Skip to content

Ambition and talent, as well as beauty

“Women—”

This is the line that begins Jo March’s famous monologue in the 2019 movie adaptation of Louisa May Alcott’s “Little Women.”

“Women, they have minds, and they have souls, as well as just hearts,” she continues. “And they’ve got ambition, and they’ve got talent, as well as just beauty.”

These complexities are also the central theme of this edition of The Echo.

For International Women’s Day on March 8, we wanted to create something that highlighted some of the accomplishments of women — in leadership, in the classroom, in history and in fairly unrecognized places.

As women, we are acutely aware of the blindspots our society has when it comes to representing women equally.

Though Taylor began as a women’s Bible college and has continued to support the endeavors of women since they opened their doors, there are also many occasions where we could do better with representation.

Which is why, on a regular basis, we as co-editors in chief try to actively observe how we’re representing our campus. Though women occupy the majority of campus, and people of color make up 16% of campus, most of the news that comes across our desks involves white men. And, while we actively budget stories to include diverse voices, there are times when we’re limited by what’s current and pressing.

Maybe you’ve never noticed this disparity, but you probably have realized how different this edition looked with so many women featured.

So, in these eight pages, you’ll hear opinions from women, learn more about the history of women in journalism, read about women behind the scenes and more.

We cannot stress enough the importance of this endeavor. Insofar as we could research in the online version of the archives, this is the first time The Echo has ever endeavored to share women’s voices in this way.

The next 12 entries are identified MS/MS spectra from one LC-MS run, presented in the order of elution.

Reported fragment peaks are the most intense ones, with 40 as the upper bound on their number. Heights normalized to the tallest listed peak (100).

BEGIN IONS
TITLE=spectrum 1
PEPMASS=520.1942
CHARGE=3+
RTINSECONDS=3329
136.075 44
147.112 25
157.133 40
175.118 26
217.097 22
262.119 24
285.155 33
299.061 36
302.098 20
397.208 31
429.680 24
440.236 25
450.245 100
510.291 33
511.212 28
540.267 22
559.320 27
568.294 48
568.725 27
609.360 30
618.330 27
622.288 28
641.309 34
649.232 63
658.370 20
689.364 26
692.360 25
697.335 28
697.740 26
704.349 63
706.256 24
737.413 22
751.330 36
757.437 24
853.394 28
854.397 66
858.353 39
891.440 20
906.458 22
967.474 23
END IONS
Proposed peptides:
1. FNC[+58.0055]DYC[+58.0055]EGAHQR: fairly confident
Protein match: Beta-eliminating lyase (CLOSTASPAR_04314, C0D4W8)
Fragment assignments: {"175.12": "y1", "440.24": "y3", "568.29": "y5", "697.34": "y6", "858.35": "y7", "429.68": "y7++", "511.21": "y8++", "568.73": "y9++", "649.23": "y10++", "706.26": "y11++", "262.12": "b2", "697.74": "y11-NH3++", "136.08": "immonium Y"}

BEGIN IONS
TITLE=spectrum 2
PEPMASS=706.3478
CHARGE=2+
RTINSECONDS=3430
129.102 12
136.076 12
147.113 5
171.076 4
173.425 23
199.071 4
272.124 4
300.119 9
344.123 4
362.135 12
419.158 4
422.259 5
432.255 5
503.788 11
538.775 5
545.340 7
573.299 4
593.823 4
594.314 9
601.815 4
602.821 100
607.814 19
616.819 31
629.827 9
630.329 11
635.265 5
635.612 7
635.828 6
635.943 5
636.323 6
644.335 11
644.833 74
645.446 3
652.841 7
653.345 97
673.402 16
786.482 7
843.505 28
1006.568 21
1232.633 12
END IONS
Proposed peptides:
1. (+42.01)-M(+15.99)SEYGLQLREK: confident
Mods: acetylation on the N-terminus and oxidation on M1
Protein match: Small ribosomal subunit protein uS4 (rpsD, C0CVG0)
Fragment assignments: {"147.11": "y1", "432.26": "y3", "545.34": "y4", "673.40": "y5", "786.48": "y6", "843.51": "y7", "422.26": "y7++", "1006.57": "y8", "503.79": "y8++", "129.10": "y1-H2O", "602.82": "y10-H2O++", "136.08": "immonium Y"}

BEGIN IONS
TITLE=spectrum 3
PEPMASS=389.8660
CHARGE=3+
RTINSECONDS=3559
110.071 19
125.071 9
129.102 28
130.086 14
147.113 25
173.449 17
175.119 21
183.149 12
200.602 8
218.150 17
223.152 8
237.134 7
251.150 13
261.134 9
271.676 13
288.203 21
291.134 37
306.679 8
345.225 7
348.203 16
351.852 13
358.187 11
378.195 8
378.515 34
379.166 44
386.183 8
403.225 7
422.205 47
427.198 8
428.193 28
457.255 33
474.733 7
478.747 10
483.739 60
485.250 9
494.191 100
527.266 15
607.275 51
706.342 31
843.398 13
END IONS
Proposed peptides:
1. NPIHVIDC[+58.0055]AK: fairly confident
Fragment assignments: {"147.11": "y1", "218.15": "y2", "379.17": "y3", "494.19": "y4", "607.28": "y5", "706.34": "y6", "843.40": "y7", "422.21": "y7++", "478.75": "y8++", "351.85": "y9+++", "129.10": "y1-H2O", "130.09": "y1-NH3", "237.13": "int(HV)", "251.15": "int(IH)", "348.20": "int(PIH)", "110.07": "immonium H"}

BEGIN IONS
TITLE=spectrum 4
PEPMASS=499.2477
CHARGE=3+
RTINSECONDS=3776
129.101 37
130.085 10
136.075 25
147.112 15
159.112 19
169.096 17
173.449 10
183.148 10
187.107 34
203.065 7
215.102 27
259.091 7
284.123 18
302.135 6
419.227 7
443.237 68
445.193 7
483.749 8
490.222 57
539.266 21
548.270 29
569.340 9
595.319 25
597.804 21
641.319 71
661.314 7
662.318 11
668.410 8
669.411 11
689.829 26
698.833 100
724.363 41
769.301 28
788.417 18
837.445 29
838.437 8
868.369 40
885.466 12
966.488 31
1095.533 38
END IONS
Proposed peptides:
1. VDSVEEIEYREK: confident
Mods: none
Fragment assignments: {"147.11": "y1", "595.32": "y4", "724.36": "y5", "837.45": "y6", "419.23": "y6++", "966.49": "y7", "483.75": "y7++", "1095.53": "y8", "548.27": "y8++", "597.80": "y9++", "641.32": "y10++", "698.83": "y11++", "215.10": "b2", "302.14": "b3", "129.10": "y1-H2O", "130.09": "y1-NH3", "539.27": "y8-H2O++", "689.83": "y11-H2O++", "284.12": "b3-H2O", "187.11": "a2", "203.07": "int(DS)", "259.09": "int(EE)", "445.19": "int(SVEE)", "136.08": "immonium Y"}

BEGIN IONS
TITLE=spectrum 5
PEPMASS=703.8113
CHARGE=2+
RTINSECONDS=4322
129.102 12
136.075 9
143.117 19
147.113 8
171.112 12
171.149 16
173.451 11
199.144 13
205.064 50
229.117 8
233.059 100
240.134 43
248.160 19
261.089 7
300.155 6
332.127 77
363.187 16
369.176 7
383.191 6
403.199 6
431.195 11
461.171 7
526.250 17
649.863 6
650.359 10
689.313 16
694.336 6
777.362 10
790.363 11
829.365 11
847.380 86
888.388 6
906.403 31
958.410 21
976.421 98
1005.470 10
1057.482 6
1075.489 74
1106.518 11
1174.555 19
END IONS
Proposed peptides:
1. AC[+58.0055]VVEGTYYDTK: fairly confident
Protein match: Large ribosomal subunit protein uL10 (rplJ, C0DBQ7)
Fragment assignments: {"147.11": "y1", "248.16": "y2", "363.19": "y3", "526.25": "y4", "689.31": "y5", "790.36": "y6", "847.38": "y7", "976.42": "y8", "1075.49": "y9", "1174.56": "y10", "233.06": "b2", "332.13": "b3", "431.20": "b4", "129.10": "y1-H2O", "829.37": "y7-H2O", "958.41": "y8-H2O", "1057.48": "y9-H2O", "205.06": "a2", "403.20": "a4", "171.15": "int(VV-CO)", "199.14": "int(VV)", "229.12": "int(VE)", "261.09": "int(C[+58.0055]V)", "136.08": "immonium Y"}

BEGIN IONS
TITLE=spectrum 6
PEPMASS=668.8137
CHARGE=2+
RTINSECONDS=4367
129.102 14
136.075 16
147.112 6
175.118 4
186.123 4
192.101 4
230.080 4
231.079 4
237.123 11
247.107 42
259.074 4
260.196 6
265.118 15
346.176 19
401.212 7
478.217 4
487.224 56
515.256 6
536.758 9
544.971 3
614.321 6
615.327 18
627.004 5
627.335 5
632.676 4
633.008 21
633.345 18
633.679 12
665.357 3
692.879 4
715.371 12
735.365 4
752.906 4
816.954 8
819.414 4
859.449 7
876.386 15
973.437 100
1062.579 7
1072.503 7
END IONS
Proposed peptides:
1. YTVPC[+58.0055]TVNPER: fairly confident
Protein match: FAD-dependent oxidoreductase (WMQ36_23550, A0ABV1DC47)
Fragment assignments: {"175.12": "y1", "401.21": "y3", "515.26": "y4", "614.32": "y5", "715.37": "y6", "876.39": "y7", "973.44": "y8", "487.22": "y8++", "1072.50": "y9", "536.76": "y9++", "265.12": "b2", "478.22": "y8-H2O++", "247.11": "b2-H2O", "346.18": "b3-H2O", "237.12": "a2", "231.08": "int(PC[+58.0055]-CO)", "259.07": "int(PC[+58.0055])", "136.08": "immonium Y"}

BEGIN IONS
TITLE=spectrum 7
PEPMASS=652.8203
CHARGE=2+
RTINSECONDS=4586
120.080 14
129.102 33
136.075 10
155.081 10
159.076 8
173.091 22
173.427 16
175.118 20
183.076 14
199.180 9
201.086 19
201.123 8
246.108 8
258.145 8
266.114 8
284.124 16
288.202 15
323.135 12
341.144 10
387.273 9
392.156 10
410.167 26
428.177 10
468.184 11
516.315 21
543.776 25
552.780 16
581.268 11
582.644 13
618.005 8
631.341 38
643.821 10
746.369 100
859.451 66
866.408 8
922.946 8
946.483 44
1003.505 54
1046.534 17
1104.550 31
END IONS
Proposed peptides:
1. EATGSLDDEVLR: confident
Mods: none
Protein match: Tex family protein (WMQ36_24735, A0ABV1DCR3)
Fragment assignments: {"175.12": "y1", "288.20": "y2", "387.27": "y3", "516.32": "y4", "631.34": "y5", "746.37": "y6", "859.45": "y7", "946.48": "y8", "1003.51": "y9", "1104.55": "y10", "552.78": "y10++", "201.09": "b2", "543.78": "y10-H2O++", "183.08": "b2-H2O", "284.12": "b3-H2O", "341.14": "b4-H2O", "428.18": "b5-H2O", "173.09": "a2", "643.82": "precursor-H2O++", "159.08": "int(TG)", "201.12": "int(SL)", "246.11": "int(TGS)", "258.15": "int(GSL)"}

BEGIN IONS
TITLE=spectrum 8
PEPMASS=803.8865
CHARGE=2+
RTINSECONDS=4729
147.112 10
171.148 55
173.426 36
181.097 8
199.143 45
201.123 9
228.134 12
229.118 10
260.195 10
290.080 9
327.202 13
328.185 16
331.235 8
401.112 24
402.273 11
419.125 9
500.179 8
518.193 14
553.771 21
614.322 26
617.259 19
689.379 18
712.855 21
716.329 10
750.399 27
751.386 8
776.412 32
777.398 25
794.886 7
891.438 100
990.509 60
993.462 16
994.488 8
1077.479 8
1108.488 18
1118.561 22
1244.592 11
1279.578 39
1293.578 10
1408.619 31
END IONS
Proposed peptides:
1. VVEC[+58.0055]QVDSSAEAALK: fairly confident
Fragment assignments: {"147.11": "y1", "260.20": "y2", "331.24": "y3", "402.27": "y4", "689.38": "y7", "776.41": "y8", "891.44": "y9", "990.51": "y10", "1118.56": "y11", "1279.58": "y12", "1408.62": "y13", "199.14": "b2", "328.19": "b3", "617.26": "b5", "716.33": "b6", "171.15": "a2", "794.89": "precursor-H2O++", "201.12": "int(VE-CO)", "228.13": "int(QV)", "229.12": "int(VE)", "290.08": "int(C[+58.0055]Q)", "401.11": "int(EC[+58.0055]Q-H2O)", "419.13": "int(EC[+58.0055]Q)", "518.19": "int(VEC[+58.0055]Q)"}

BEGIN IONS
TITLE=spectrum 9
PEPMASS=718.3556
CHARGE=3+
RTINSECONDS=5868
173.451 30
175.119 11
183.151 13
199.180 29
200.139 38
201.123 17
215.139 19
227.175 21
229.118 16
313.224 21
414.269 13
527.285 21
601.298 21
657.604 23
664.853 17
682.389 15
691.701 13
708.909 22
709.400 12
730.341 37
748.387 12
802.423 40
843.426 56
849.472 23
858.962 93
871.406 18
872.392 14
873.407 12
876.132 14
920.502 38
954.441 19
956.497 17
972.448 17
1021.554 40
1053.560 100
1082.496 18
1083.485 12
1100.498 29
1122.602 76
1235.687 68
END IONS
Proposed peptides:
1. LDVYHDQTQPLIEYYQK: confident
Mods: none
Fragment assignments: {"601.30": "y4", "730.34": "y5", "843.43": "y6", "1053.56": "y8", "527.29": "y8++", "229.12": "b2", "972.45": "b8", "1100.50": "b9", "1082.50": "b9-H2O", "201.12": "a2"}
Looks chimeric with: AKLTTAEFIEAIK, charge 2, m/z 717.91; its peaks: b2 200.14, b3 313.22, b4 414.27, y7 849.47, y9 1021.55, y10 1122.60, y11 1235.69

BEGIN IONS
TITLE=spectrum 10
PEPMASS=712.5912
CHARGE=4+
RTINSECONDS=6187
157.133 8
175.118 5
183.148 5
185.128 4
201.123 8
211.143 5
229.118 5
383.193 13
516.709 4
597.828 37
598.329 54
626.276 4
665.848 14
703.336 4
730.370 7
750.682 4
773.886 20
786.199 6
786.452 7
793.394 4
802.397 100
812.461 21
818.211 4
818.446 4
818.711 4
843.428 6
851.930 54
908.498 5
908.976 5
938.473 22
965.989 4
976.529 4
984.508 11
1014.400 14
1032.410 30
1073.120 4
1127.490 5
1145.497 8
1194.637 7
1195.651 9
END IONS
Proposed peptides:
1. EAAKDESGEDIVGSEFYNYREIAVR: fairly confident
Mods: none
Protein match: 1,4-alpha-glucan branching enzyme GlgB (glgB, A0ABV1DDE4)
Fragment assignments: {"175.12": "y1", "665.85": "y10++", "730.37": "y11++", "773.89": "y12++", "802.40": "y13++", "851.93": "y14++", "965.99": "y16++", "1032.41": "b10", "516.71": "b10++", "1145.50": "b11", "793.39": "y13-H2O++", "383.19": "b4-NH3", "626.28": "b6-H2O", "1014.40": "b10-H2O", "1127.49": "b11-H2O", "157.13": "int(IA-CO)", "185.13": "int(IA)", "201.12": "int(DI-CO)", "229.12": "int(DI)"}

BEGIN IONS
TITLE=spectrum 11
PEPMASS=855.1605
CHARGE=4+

The media we consume, including stories published in The Echo, shape our world and our mindsets, and oftentimes women are entirely left out of the narrative. Not only is this inaccurate to history and current events, but it is incredibly damaging to how we see the world. These oversights become subliminal messages that shape who and what we see as valuable.

If it wasn’t clear already, it is our passion to use our platforms to amplify and celebrate women. In our lives, we are continually in awe of The Echo staff — which is made up of roughly 75% women — and the strength, hardwork and talent they exhibit on a daily basis.

We have fantastic role models in professors on campus, namely Associate Professor of Communication Donna Downs, Assistant Professor of Communication Julie Borkin and Assistant Professor of Professional Writing Linda Taylor in the Communication Department, where both our majors are housed. In our friendships and families, we are shaped by the leadership and empathy of the women who raised us.

We hope that in this special edition, you’ll pause to expand your own understanding and appreciation of yourself, the women in your life and the many women who have impacted and built our communities.

And, though just one month is marked in the calendar to celebrate the lives and voices of women, we urge you to seek out stories (like the ones published here) year round, to better understand the heart, ambition and talent, as well as beauty, that all women possess.

We promise you it’s just as worthwhile as it is important.

Many thanks to the many people involved in The Echo who made this edition possible: Kaelynn Shultz who planned and executed a “Women in Journalism” photoshoot, the writers and editors who wrote with vulnerability and passion and the women around campus who contributed to this special issue.


Leave a Reply

Your email address will not be published.